Saturday, October 4, 2008

Congratulations ISRA: CCRKBA Affiliate of the Year

"Out of hundreds of eligible organizations, the ISRA is the only group to have received this award twice. The ISRA was first recognized as Citizens Committee for the Right To Keep and Bear Arms Affiliate of the Year in 1999. This year's award was presented to ISRA President Don Moran and ISRA Executive Director Richard Pearson by CCRKBA Chairman Alan Gottlieb during the Gun Rights Policy Conference held this past weekend in Phoenix, AZ."
Years ago, when I first got involved in the concealed carry battle here in Illinois, I took a look around to see the lay of the land. Who were the players? How was it going so far? What was the strategy of each side, and where was it working? What I saw was not encouraging. The "other side," such as it was, was disorganized and often foolish, but they had the advantage of inertia. They didn't really have to convince most people that the "bear arms" part of "keep and bear arms" was outmoded and best ignored; most people in Illinois didn't even realize that they'd ever visited a state where law-abiding citizens carried firearms for their own defense. They were certain that decent people had never done such a thing in Illinois. If they gave it a little thought, they often decided that it wouldn't be so bad if, say, a woman who'd been threatened by her abusive ex-husband were allowed to carry her gun with her, but generally the leapt from there to the assumption that there was some sort of license such a person could get by showing need, perhaps from a judge or something. That isn't true in Illinois, but the thought satisfied most people, in my experience, and they were loath to give it up.

My side, on the other hand, had an uphill battle. It wasn't rolling the boulder up the hill that was stopping us so much as budging the damn thing out of its rut to get it moving in the first place. And "our" solution to the problem seemed to involve fighting amongst ourselves to determine the strongest group (we'd know which one was strongest because it would be the only one that survived all the infighting) and then wishing what was left of that biggest dog the best of luck in taking on not only anti-gun activists, but a fiercely anti-gun Democrat political machine in Chicago, a pragmatically anti-gun Republican political machine in the state government, and of course our old friends inertia, apathy and general ignorance. This did not strike me as a wise course, but I still got sucked into it. In those days there were, I think, about the same number of pro-gun organizations in Illinois, but some have gone by the wayside and some have sprung up in the meantime. Maybe I'll profile each in a post of its own soon; that's better than having to think of a topic.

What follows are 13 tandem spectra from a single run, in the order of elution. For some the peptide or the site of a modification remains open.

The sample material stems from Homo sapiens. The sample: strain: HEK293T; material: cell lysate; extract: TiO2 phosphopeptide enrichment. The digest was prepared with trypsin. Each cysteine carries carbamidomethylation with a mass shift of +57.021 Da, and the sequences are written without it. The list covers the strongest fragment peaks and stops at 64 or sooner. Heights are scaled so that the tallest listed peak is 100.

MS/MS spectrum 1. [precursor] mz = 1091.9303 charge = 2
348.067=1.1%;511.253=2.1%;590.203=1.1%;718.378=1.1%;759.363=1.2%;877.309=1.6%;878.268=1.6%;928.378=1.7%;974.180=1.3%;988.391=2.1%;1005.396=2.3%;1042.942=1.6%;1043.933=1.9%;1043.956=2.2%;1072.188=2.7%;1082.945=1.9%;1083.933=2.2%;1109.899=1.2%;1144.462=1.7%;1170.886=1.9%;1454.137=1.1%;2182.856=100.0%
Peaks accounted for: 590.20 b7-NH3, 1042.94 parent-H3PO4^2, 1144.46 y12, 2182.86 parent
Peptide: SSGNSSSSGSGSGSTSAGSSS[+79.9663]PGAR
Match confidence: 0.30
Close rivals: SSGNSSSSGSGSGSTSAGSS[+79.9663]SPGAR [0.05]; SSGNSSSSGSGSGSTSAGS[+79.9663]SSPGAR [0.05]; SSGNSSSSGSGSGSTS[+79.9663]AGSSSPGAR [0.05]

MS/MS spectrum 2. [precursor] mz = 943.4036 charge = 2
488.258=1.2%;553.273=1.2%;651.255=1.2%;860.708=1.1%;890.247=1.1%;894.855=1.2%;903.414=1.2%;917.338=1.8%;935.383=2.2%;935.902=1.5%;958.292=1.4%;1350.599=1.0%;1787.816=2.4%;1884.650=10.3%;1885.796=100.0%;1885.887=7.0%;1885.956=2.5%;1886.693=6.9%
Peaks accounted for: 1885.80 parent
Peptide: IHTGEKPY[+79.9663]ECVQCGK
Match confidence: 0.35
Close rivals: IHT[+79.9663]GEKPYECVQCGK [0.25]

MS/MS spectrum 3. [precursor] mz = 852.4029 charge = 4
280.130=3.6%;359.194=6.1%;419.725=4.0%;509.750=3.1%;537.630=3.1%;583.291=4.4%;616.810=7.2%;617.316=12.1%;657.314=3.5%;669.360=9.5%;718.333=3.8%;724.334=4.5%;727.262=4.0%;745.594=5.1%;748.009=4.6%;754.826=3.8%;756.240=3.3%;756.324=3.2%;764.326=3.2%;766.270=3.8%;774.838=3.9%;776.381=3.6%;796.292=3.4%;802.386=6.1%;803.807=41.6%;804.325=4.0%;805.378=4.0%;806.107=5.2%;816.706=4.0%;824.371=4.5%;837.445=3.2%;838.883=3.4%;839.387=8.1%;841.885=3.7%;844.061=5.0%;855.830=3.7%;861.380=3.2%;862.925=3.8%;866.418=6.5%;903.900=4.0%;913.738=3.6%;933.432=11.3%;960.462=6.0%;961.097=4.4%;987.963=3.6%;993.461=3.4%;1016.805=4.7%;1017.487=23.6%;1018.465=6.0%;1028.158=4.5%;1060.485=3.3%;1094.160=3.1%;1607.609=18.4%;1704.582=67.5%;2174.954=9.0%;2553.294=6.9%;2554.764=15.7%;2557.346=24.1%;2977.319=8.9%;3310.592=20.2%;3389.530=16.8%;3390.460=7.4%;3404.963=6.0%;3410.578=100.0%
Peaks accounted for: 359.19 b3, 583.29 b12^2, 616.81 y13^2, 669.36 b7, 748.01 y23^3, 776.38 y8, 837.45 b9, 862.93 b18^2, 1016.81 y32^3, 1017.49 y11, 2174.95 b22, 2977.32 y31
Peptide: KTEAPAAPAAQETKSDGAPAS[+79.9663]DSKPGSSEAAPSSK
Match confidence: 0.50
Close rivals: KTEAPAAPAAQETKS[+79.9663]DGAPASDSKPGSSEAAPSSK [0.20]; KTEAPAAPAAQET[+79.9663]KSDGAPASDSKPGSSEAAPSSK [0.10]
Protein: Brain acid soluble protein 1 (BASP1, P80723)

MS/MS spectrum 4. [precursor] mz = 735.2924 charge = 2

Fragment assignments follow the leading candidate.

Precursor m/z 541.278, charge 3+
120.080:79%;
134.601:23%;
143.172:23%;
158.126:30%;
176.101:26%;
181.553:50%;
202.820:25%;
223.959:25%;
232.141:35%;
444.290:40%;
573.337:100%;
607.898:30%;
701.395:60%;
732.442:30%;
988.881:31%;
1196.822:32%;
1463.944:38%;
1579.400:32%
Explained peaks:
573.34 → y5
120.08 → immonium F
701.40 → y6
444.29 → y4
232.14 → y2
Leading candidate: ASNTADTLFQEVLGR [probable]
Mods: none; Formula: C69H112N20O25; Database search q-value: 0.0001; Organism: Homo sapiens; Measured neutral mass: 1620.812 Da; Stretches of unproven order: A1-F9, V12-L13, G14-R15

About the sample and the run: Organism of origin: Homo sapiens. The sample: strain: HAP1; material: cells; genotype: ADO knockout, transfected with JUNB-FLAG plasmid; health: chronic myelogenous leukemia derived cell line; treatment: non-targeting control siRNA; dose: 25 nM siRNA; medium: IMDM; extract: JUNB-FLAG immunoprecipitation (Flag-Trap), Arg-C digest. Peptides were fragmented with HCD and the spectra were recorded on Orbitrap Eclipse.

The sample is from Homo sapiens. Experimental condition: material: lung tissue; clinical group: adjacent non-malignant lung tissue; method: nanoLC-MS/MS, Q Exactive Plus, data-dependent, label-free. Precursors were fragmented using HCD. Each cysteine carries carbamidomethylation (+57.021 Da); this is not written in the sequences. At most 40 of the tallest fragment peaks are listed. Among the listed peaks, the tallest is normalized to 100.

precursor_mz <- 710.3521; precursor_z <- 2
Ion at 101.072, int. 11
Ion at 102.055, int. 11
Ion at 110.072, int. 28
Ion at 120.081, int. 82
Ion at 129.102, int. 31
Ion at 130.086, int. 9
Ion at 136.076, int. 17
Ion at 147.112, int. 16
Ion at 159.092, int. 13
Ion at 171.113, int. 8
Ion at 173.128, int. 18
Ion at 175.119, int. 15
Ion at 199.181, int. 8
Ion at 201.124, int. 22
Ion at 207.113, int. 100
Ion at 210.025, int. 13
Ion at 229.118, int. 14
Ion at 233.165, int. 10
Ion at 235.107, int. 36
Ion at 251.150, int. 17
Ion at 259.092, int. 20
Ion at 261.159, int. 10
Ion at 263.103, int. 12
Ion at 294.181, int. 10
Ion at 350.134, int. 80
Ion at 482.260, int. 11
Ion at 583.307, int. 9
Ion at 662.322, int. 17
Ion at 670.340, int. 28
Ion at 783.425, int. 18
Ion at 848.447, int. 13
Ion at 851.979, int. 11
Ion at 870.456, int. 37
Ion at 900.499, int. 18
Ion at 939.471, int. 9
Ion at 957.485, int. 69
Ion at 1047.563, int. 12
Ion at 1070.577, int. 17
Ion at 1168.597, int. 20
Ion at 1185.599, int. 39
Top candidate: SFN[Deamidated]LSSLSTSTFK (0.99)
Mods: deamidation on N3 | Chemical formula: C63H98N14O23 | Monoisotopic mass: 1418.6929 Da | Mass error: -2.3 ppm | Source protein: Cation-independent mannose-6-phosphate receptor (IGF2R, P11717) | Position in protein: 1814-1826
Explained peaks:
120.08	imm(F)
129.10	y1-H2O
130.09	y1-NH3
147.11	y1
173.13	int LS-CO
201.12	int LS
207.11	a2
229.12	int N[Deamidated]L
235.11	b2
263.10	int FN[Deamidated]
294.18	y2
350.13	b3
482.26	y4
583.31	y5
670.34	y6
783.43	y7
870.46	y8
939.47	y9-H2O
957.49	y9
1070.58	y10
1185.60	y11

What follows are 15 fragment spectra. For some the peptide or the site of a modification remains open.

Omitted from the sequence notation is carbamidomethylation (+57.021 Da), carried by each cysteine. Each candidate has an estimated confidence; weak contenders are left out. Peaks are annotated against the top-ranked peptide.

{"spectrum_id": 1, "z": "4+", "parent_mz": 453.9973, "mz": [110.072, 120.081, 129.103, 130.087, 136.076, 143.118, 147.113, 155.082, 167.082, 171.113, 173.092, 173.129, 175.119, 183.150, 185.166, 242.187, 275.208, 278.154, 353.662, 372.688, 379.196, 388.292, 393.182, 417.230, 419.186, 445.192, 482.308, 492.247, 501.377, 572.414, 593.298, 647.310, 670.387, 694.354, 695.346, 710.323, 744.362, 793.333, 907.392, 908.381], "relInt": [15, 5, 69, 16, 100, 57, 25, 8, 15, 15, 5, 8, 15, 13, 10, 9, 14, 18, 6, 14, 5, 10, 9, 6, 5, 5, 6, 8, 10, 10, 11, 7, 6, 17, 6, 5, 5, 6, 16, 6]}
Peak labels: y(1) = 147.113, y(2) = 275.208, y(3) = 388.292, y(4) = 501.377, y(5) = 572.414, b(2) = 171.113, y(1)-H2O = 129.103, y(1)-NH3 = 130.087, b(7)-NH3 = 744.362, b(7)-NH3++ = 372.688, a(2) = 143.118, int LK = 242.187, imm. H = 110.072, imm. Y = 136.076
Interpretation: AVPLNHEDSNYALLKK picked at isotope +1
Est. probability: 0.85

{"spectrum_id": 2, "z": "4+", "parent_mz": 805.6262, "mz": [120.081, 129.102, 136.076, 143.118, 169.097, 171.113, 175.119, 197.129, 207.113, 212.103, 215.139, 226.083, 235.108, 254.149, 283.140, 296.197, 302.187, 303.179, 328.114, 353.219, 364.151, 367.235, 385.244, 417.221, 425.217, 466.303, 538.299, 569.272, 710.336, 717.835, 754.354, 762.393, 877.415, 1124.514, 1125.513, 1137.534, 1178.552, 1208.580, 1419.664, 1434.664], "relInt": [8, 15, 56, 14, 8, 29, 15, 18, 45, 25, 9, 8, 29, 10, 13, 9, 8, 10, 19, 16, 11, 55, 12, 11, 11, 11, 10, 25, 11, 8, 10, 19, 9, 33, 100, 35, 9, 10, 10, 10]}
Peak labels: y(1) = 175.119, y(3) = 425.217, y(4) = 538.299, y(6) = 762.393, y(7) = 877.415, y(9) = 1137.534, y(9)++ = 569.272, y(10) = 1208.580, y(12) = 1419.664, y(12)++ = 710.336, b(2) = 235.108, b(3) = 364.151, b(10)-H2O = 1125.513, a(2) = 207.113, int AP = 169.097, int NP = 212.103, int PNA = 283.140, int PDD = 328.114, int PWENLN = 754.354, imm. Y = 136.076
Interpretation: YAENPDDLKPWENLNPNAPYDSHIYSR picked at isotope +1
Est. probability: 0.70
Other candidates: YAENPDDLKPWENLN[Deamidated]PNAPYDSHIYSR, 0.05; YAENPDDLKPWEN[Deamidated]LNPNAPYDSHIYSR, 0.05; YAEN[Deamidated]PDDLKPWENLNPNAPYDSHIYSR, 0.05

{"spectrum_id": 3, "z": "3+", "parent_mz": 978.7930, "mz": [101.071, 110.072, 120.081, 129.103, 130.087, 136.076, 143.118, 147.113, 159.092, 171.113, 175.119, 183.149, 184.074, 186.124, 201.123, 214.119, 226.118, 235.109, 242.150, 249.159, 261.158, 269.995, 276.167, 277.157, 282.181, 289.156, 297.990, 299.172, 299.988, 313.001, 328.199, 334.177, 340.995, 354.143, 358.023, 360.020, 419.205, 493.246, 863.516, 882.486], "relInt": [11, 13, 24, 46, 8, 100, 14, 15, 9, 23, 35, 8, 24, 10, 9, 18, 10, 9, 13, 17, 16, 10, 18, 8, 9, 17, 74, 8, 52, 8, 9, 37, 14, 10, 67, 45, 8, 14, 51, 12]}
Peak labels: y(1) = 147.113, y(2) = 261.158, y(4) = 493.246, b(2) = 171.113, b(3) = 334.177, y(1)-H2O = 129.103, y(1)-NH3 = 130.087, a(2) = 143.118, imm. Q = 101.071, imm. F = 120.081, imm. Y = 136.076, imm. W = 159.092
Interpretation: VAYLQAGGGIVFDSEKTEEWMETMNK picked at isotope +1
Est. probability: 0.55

In those days, the ISRA was the bogeyman for many Illinois groups. The national NRA groups wanted nothing to do with Illinois, and the ISRA was more or less on its own. The perception, fair or not, was that the ISRA was more a shooting club for ISRA members around Chatsworth, IL with a pretty good record of defensive lobbying--you might say many of us thought the ISRA was bitterly clinging to its guns, but not going out on the offense. Now, having gone out on the offense a little bit myself, I've begun to realize the difference between criticizing others for their lack of initiative and taking the initiative yourself. But, at the time, it was a widespread perception. Probably still is, actually, for a lot of people, but I believe those people are missing out.

Well, we've come a long way since those days. The ISRA today is reaching out to bloggers (some of you might have gotten here from my new ISRA link; it accounts for about 5% of my traffic lately, which is pretty productive) and to internet forums like Illinois Carry. They're working closely with Guns Save Life and these new internet resources, and it's starting to show. We still haven't budged that boulder out of its rut, but it's starting to feel like more people are pushing on the rock instead of pushing their personal rivals out of the way. The ISRA deserves a lot of credit for that turnaround, and this week the CCRKBA gave them an award. I hereby bestow the Armed School Teacher's Seal of Approval, which I'm sure will have everyone sighing a big sigh of relief at ISRA Headquarters, because, really, what's the point of an award from the CCRKBA if you don't get my approval?
Actually, they got my approval months ago, when I bought memberships for my entire family. I don't agree with the ISRA leadership every time, but everyone in my house is an ISRA member, so take that for what it's worth.